Hogan’s lawsuit vs. Gawker could have massive impact on journalism
Hulk Hogan’s $140 million jury verdict against Gawker for unlawful publication of a sex tape was controversial its own right, but now The New York Times reports that Hogan’s litigation, which spanned more than three years, was financed by billionaire Silicon Valley entrepreneur Peter Thiel. In 2007, the Gawker publication Valleywag revealed that Thiel is gay. Since that time, Thiel has pursued opportunities to assist others in legal claims against Gawker. He struck gold with Hogan, whose real name is Terry Bollea and who in 2006 Gawker posted a video of having intercourse with a friend’s wife.
A brief primer on Hogan’s case
In March, jurors in a Florida court determined that Gawker violated Hogan’s reasonable expectation of privacy by posting and promoting the video. They also rejected Gawker’s chief legal defense, which centered on longstanding legal protections for media companies in publishing information. Further, the jurors found that Gawker’s intrusion caused Hogan massive harm to his reputation and pervasive emotional distress.
The $140 million award was stunning, particularly given how dramatically it exceeds damages in other types of cases. Jurors awarding damages for catastrophic physical injuries often provide six or seven figures, whereas jurors awarded Hogan, whose harm was reputational and emotional, nine figures. Moreover, the average award for the wrongful death of an adult male in the U.S. is $3.5 million, which Hogan’s award exceeds by a whopping 3,900%.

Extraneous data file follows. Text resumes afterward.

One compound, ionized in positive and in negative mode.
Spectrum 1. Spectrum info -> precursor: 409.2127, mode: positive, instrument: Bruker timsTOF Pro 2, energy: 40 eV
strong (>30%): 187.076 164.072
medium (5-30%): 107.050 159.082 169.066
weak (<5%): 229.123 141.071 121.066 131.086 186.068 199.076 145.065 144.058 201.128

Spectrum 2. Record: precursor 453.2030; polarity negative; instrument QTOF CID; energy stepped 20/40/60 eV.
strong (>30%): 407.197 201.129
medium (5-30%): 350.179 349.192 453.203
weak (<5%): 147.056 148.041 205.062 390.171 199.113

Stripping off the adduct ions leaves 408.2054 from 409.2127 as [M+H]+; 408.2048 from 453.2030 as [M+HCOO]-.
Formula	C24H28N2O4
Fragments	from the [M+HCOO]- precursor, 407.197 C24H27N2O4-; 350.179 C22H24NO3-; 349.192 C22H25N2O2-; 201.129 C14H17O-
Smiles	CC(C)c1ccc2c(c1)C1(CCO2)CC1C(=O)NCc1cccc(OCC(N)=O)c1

On Thursday, Circuit Court Judge Pamela Campbell rejected Gawker’s petition for a new trial. The company can still petition a Florida appellate court. It stands to reason that appellate judges, who will be very attentive to making sure a ruling complies with longstanding precedent, could prove to be a more a receptive audience for Gawker’s legal arguments than were the six jurors who heard the case. Alternatively, an appeals court might agree with Hogan that Gawker broke the law, but reduce the $140 million judgment on grounds that it is excessive.
However, and as I explained in an earlier SI.com article, Gawker will be forced to provide a “supersedeas bond” in order to appeal. The bond would be an amount of money placed in escrow to prove that if Gawker loses the appeal, it could pay Hogan. Under Florida law, the supersedeas bond normally must equal the lower of the amount of the judgment (here, $140 million) plus interest, or $50 million. Judges have discretion to lower this amount in cases of extreme hardship. Assuming Gawker seeks an appeal, it is unclear if the company could afford to post a $50 million bond or if it could convince a court that such an expensive bond would be tantamount to preventing the company from exercising its right to appeal.
Thiel’s finance of Hogan’s litigation is lawful and strategic